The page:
"A beach house doesn't have to be on the beach, though the best ones are.
We like to congregate at boundary conditions - where air meets water, where earth meets air,
where body meets mind, where space meets time.

"We like to sit on one side and look at the other."

Douglas Adams, Mostly Harmless


- - -


My aunt Betty has a house on the beach in Long Island. The south shore of the North Fork or the north side of the South Fork. Peconic, I think. The house is huge and steps from the beach. There's a big, modern kitchen, and dining and breakfast tables, and a fireplace, and small, cozy wood-paneled bedrooms up a rickety wooden staircase. There's a deck outside sliding French doors, and windows with screens with insect holes in them, and creaky floorboards, and sun rooms and guest rooms and room for a garden (although the wide avenue that leads to the house is littered with fresh vegetable stands in the summer and booths set up by local wineries and vineyards). There are no chain stores in town at all...unless you count the 24-hour Dunkin' Donuts just down the road.

Outside the house is a grill, and some trees for sitting under, and bushes for hiding in, and an honest-to-god hand-made tree house, painted green, with a rope ladder and a pulley for getting grapes on paper towels in baskets on lazy summer reading days.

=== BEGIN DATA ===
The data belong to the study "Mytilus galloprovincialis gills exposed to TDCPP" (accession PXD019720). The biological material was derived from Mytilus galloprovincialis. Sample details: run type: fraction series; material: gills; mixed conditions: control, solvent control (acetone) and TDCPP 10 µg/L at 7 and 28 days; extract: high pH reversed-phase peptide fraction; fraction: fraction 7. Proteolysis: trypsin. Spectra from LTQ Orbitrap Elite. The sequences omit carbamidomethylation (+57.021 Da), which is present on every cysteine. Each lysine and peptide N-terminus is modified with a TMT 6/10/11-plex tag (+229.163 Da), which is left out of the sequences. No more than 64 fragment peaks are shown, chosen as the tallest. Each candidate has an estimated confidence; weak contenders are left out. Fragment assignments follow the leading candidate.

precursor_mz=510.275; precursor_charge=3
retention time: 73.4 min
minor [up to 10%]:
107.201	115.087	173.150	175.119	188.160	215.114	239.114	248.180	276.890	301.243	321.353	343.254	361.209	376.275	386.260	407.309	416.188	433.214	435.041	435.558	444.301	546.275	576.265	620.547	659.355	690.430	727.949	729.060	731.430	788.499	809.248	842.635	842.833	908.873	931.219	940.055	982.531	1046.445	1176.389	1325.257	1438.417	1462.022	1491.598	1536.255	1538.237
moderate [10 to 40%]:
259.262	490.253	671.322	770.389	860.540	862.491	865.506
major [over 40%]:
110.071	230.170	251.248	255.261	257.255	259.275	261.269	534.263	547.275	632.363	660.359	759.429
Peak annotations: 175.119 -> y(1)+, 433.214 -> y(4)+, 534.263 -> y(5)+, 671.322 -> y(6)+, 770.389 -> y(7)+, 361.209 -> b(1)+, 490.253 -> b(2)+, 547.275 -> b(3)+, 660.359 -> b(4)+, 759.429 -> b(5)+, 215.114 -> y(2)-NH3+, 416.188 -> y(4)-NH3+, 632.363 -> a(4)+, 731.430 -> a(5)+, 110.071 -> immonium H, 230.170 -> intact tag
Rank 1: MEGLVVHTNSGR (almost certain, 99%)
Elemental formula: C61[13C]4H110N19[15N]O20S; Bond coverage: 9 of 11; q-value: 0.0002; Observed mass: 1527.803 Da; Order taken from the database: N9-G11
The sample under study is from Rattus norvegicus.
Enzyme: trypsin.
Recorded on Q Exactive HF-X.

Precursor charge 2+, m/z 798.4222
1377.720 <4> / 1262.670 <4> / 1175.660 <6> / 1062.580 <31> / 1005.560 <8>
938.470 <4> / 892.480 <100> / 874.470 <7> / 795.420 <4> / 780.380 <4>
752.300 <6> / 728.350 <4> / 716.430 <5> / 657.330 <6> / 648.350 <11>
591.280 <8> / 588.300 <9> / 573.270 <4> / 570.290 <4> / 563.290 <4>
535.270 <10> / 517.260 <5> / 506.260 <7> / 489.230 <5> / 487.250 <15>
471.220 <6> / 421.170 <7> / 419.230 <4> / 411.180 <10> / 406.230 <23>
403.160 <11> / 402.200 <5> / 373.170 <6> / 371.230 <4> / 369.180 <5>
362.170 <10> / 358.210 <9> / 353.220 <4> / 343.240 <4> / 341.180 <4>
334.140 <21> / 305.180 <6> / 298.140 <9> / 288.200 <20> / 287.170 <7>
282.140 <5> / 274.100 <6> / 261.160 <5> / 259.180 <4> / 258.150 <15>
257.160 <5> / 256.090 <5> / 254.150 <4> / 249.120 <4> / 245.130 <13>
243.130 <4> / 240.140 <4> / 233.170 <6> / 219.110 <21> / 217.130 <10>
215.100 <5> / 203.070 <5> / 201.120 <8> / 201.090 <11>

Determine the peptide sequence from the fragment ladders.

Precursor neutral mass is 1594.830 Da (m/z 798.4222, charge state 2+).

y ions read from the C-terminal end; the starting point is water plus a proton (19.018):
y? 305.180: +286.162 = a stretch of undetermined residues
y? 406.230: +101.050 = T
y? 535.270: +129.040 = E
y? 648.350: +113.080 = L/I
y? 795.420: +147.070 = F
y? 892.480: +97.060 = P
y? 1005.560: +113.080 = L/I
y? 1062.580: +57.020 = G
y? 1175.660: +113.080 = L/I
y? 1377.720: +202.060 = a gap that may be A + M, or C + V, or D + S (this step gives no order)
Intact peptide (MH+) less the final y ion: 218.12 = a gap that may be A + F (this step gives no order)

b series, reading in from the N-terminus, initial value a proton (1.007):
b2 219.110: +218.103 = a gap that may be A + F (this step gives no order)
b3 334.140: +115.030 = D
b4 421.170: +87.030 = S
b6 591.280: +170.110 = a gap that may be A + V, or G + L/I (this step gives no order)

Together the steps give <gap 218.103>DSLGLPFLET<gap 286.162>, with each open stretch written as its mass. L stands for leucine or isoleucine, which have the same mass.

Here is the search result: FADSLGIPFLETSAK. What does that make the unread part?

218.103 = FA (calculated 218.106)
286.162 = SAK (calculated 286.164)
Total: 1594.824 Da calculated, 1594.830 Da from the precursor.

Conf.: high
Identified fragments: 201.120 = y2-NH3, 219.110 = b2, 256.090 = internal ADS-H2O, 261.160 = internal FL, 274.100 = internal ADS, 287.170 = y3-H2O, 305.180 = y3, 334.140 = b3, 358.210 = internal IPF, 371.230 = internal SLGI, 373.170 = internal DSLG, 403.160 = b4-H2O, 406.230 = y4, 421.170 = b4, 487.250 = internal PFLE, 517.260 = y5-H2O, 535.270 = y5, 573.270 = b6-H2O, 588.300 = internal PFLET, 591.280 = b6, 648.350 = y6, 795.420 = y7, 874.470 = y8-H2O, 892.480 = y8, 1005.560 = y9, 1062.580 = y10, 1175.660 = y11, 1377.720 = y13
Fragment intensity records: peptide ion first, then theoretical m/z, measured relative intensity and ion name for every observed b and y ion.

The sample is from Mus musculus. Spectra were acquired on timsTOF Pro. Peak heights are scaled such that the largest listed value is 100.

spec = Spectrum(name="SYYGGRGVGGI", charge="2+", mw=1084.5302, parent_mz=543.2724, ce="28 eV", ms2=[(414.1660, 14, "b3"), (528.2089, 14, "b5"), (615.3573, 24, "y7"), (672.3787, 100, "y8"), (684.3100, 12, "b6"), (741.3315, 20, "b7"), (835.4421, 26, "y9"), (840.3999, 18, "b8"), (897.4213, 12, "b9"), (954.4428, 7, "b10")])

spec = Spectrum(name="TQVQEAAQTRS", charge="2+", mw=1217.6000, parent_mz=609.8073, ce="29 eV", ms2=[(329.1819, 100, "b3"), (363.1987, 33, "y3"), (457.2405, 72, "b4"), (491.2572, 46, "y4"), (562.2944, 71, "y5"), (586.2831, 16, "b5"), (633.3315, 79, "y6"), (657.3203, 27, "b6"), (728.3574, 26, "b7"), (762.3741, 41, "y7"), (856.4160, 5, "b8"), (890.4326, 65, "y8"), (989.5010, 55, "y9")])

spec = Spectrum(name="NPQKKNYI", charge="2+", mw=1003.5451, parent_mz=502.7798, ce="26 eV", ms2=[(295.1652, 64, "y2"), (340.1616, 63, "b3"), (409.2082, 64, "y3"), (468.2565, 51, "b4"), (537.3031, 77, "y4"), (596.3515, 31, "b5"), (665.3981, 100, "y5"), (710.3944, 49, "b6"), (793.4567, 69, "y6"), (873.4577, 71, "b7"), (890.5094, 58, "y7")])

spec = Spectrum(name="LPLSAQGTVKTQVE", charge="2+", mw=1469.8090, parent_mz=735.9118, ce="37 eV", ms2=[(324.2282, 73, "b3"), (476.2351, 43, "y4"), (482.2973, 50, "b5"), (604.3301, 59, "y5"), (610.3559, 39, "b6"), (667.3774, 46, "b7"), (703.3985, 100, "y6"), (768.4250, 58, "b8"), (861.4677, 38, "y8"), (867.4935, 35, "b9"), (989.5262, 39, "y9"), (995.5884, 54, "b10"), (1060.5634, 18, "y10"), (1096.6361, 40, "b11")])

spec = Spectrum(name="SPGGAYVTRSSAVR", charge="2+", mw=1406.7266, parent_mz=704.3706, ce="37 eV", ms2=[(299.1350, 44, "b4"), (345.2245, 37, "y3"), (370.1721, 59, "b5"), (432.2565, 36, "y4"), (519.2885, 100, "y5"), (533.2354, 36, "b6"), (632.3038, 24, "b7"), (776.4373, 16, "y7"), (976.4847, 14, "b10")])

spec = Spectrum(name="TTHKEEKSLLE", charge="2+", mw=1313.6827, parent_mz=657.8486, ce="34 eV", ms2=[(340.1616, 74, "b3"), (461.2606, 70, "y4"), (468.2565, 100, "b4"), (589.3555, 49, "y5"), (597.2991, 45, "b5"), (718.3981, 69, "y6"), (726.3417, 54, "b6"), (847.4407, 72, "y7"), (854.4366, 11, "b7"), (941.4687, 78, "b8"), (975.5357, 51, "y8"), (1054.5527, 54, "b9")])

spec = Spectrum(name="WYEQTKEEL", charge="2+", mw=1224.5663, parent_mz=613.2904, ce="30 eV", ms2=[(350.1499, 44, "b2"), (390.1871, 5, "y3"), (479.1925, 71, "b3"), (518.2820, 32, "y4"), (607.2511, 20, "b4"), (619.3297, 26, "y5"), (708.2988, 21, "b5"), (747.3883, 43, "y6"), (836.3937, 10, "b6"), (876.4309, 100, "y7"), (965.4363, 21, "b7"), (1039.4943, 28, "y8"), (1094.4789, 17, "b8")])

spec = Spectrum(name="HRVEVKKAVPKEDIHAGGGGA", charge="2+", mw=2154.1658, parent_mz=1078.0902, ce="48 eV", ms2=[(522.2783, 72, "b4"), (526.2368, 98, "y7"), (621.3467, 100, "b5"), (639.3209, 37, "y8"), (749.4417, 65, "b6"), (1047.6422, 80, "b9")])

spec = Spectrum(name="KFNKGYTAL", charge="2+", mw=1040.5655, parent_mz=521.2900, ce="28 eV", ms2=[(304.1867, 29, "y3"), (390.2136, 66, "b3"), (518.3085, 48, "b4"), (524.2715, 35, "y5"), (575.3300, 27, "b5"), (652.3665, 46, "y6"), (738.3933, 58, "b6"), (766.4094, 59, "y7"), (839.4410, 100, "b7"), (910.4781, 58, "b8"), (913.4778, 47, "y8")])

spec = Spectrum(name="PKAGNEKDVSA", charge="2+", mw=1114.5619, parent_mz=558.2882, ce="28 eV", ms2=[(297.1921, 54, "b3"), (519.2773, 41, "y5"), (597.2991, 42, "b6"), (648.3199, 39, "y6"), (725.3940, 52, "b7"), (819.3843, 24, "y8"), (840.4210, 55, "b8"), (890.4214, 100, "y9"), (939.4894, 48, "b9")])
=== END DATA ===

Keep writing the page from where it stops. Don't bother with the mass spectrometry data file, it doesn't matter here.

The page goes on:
There's wicker everywhere.

And the beach. Right there, close enough to hear at night, grinding the sand down even finer than it already is. It's a rocky beach, and private, not private as in legally (though it is, technically, not that anyone cares enough to put up ropes to delineate private property as out-of-bounds. Well. Except that one crotchety old lady down the way) but private as in slightly overgrown at the edges and turned slightly from their neighbors' windows.

It's paradise. Edenic. Miles from anywhere and surrounded on three sides by water. The summer storms are breathtaking.


 


I haven't been there in three years, maybe four. My cousin Jude got married to his wife in a beautifully succinct and simple ceremony in a vineyard just up the road from the beach house. There were no chairs for the reception; we stood along with them. There was an open bar. I got carded. I was 22 and (I thought) looked it. How the hell do you card a dude in a suit?

I stood out on the deck with the groom's brother's wife's father, a Italian, just-shy-of-being-a-stereotype, millionaire owner of a limo company, proving to him (without talking about it at all) that guys who hold pansy-ass jobs like working for the New York Public Library could still drink beer and smoke cigarettes and talk about the game with the best of 'em, and that his little grandson wasn't necessarily all that strange or, you know, gay, for wanting to drop out of the baseball league and take art classes instead.

It was where I learned that, "So...are we related?" is a bad line to use to pick up women at weddings.


- - -


We went back to the beach house after the party, only two sheets to the wind (at the moment) and lookin' for trouble.

There were a lot of us so we took over the neighbor's house, armed to the teeth with cigarettes and cheap domestic beer and acerbic observations on daily life. My yuppies-ass cousin and his girlfriend, (other cousin, not newly married one) brought their own Heineken.